Upon confluency of the respective primary fibroblast cell culture from each participant, seven culture flask replicates were prepared and synchronized with 100 nm dexamethasone (Sigma-Aldrich, Darmstadt, Germany) for 30 min. Samples were harvested every 4 h starting with time 0 after dexamethasone synchronization, rinsed with PBS (Gibco, Thermo Fisher, Paisley, UK), collected with solution D (4.5 M guanidinium thiocyanate, 0.5% sodium-N-lauryl sarcosine, 25 mM tri-sodium citrate, 0.1 M betamercaptoethanol) and frozen at −70 °C. Later, total RNA was isolated by RNeasy Plus Mini Kit (Qiagen, Hilden, Germany) and subjected to reverse transcription with the use of Superscript III First-Strand Synthesis System (Invitrogen, Darmstadt, Germany). Gene expression of CLOCK, BMAL1, PER1, PER2, PER3, and CRY1 expression was measured by real-time quantitative reverse transcriptase-polymerase chain reaction (qRT-PCR) and analyzed for cycling behavior.

Viral infection, synchronization, and real-time bioluminescence monitoring

Primary fibroblast cell cultures from healthy control samples (n = 7), ADHD patients currently using medication (n = 6) and ADHD patients not using ADHD medication (n = 6) were trypsinized (Gibco, Thermo Fisher, Paisley, UK), and 2.5 × 104 cells were seeded to a 96-well culture plate containing culture medium as described above. Viral transduction was conducted on the next day with ~1.68 × 108 infection units (IFUs) of a plasmid expressing BMAL1:luc per dish in the presence of 8 µg/mL polybrene. The BMAL1:luc lentiviral particles were produced from the HEK293T cells as previously described [28]. One day after transduction, cells were rinsed with PBS (Gibco, Thermo Fisher, Paisley, UK) and refreshed with culture medium. After 2 days, the cells were synchronized with 100 nm dexamethasone (Sigma Aldrich, Darmstadt, Germany) for 2 h and the medium was changed to DMEM without phenol red (Life Technologies, Darmstadt, Germany) containing 10% fetal bovine serum, 25 mM HEPES (Sigma Aldrich, Darmstadt, Germany), and 500 μM beetle luciferin (Promega, Mannheim, Germany). Luminescence measurements were performed with a Berthold TriStar LB 941. The experiment was conducted for 7 days until rhythms dampened to flatness. Details of the study sample can be found in Table 1 and Supplementary Table 3.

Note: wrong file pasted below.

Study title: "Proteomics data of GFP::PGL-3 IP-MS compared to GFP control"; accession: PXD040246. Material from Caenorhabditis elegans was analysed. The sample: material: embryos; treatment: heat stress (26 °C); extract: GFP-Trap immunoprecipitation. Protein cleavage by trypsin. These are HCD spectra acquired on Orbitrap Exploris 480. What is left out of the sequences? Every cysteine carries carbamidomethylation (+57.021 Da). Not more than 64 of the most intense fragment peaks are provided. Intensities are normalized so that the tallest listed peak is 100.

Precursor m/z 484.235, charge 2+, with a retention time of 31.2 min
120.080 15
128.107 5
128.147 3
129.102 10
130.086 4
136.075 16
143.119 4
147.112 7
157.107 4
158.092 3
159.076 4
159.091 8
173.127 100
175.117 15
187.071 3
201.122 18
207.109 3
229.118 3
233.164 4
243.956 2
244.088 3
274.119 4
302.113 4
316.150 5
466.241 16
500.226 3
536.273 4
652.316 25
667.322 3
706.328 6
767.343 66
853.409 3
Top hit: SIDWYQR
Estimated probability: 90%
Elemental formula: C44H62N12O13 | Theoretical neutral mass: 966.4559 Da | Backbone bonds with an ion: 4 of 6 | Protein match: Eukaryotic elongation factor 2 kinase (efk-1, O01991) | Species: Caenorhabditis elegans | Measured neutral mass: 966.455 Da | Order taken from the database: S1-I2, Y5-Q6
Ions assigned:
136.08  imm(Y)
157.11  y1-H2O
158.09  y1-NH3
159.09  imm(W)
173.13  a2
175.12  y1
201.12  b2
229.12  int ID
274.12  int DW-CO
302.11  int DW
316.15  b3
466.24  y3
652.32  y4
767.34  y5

Statistical methods

Circadian clock gene expression data were tested for significant circadian rhythmicity, using CircWave v. 1.4 software (generated by Dr. Roelof Hut; www.euclock.org) to determine the best-fitting linear harmonic regression with an assumed period of 24-h and with α set at 0.05. The center-of-gravity of each best-fitting waveform in CircWave was used as the circadian acrophase, and the associated estimation error was used as the SD. To obtain circadian parameters including phase, period length, rhythm amplitude, and damping rate, the LumiCycle Analysis program (Actimetrics) and Actogram J software was used. Luminometry data was detrended and smoothed with a rolling 3 h average as previously described [29, 30]. Circadian parameters were derived from cosinor analysis and period was determined from Lomb–Scargle periodograms analysis.